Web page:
The rugged landscape above the Californian Sonoma Valley is not a frequent choice of site for new sleek and comfortable family homes, but Schwartz and Architecture have managed to turn this awkward spot into a dream location with the appropriately named Box on the Rock.
Starting with a basic rectangle, Schwartz and Architecture distorted and rearranged the shape to come up with a diamond-like geometric design. "We wanted a very abstract, sculptural and organic object", explains head architect Neal Schwartz. The result is a house that seems to respond effortlessly to its difficult site, whilst still meeting all the needs of the clients.
Perched above the rocky undergrowth and hillside waterways on pier foundations, the house is quite literally a box on the rocks. Whilst the grey-stained cedar wood helps the building blend in to the stony landscape, its irregular and unusual shape ensures it still makes its own mark on the surroundings.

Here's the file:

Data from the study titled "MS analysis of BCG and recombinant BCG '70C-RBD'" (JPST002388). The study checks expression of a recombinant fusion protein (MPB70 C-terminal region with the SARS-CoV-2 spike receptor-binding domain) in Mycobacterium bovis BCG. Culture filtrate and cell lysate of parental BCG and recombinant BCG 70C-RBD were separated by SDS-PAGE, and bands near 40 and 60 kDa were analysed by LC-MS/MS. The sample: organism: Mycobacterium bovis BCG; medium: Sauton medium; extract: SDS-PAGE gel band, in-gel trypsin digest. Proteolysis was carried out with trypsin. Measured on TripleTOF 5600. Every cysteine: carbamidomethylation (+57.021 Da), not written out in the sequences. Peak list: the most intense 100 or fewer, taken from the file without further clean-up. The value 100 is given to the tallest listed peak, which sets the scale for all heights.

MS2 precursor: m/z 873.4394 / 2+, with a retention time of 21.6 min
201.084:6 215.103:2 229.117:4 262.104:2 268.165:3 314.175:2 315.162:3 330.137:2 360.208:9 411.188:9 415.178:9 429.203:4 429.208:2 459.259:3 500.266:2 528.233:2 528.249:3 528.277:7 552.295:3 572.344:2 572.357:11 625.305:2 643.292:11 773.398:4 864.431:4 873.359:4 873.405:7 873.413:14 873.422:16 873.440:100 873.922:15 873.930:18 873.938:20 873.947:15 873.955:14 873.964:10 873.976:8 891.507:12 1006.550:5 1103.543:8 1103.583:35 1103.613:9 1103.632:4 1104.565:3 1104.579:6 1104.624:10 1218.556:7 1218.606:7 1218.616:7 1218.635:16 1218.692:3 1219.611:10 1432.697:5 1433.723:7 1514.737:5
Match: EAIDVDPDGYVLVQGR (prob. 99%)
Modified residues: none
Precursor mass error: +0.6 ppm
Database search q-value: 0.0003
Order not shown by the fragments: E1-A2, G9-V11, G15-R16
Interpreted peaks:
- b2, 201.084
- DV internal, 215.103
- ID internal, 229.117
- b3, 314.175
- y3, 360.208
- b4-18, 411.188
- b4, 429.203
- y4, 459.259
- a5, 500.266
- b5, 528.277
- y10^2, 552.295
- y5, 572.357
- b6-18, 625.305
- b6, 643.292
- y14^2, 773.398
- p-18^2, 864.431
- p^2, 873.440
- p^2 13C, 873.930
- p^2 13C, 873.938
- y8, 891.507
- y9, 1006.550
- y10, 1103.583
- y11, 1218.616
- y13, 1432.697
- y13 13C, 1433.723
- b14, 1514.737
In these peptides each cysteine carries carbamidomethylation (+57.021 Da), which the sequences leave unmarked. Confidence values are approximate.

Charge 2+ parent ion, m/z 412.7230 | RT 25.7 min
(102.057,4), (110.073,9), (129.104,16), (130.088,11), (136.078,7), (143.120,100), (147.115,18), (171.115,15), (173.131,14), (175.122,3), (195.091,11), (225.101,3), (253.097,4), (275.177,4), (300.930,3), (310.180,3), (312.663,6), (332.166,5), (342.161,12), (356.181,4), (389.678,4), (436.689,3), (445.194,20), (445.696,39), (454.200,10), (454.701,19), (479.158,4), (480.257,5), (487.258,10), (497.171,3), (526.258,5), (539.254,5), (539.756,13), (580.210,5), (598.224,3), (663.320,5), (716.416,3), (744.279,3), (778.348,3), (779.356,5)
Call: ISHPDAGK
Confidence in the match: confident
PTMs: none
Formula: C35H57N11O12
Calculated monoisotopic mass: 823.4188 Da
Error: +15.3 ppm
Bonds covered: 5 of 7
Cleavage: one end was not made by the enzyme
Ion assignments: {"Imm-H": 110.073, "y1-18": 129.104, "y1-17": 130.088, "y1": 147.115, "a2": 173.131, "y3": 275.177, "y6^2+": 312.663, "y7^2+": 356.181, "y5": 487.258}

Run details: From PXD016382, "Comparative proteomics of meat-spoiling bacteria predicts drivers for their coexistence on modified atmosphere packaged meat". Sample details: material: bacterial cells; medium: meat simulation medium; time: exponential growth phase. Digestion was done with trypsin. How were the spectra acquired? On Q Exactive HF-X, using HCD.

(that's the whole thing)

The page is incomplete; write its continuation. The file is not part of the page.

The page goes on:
One of the main goals was to design a site-responsive house that could show off and celebrate its cinematic location. This was achieved through the building's dramatic approach. A square cut-out entrance acts like a camera viewfinder, tantalisingly framing part of the view that is finally revealed in its entirety by a wall-length window in the living area.
As well as maximising the internal space within the necessarily small footprint, which houses any external space inside the actual structure, the geometry of the design, with its angular walls, responds to the climate in order to make the most of the sun's heat, shade and the natural wind ventilation. The house works with nature to create a comfortable living space, eliminating the need for expensive heating and cooling systems.
Two wings offer a more introverted and secluded space for the bathroom and bedrooms, which open up onto a central courtyard that provides a sheltered outdoor space against the area's extreme microclimate. The projecting wings are connected by a bridge-like living area that bulges outwards as if to touch the beautiful landscape. To combat the uneven site, the architects designed a cantilevered terrace, creating a sense of movement and emphasising the idea of the house balancing precariously upon the rocks and boulders.
By quite literally thinking outside of the box, Schwartz and Architecture have designed a building that works with, rather than against, its powerful surroundings, perhaps even improving on an already spectacular setting.